By: Danielle Sparmer

“The media can’t tell us what to think, but they can tell us what to think about…” This one sentence has been repeated by literary analysts everywhere. However, audiences still struggle to see that agenda-setting shapes our society tremendously. Even worse, those who recognize its relevance still allow it to continue. 

When you log on to The New York Times web page, the first thing seen is President Trump’s name plastered on headlines. Naturally, you interpret these bold headlines in the center of the page as what we should be paying attention to. Before you know it, you are four articles deep in Trump talk and your mind can’t seem to drift away from it. 

Newspapers and articles are a crucial part of media. They spread awareness, give perspective, and inform readers of events. Nowadays more than ever, print media has taken on another responsibility– being the entertainer of society. 

On the same website covered in messages, reactions, and responses directed towards the President are articles about climate change, a 7.2 magnitude earthquake in Mexico, and new lines of diseases being discovered. Regardless of their importance, they are tucked in corners of the homepage leaving barely any attention brought to the tiny print. The designers of the layout recognized a trend that is more than common amongst today’s readers: entertainment, gossip, and drama sells. Society has adjusted to the hyper-commercialism in life, the dramatization that media can portray, and the noise that clutters the resources and platforms that are supposed to deliver important, newsworthy, and reputable stories. While we should expect more of media and expect that impactful and meaningful topics will be presented to us constantly, we never demand it. Instead, we, as consumers, feed into the idea that things like Donald Trump’s tweets or the latest celebrity sex scandal are the most important things in today’s culture. We disregard things like a fire in historic Italy that killed many, remembrances of those who died in the recent school shooting in Florida, and sexual abuse of inmates in Pennsylvania. Rather than focusing and noticing the detrimental, sentimental, or poignant occurrences, we become consumed in drama and farce.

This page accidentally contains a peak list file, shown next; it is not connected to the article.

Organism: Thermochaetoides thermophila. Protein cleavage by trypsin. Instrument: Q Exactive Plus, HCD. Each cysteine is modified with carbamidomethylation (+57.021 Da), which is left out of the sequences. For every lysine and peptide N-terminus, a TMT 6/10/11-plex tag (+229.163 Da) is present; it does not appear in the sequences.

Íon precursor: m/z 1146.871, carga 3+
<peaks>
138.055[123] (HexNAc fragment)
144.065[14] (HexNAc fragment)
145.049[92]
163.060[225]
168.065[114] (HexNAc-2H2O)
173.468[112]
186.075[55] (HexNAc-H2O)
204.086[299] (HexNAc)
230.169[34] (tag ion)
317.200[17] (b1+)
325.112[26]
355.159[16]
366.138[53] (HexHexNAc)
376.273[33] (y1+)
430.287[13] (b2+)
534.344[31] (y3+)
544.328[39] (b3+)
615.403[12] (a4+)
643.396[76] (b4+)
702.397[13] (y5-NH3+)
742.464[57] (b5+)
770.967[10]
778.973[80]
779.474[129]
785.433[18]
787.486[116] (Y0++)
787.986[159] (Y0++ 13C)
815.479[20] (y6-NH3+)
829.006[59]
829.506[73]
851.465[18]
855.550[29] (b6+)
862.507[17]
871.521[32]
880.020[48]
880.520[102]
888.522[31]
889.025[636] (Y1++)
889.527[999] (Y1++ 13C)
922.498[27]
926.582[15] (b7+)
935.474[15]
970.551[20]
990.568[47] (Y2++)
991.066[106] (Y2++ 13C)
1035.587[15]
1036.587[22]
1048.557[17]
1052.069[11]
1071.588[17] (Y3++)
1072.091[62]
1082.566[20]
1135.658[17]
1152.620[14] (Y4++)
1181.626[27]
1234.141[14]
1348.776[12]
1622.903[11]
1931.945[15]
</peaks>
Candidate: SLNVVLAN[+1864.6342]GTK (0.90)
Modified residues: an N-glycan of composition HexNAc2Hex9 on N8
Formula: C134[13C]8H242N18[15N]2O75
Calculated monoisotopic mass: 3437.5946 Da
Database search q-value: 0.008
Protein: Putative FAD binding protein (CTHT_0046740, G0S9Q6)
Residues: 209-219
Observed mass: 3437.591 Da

So, how do we fix it? How do we incentivize the media to start producing and advertising the more meaningful articles that lead to in-depth thinking, significant reflection, and gained knowledge? These are questions I recently asked myself when I realized how consumed I was in the drama of the world. 

It’s important to never forget how being naive can negatively affect a reader. It is crucial to recognize that everything we read altars a moment. It changes our course of thought, our response, and sometimes our perception. Producers and analysts of companies posting and writing content watch for those responses and take into consideration any tweets, posts, comments, or other feedback that is given. These engagements show where the consumer’s attention lies and what they should continue writing about. Right now audiences engage in the drama, but if their eyes are opened to what we are consuming and we recognize the effects of such, then perhaps what we chose to consume can change.  

It’s more than common to focus on things like political uproar or become too consumed by responding with emotions, rather than looking past the articles we know will distract us from other problems in the world. Many of us fear what society has become and how divided we are, making it hard to focus on anything else. It’s up to consumers, though, to show news-sources that we are ready to pay attention to the things in society that have been neglected. Things like the health of citizens, the status of the economy, and natural disasters in the world deserve to be spoken about. It is time to try and only skim over the pointless articles that we know are insignificant in creating global wellness. If we want to move on from being consumed by the negativity that we are more than consumed in, we must altar where our focus falls and demand more from the content delivered from media platforms. It’s time to move on from constant discussions of Twitter debates and make understanding how to better society as a whole the new mission of media producers and consumers.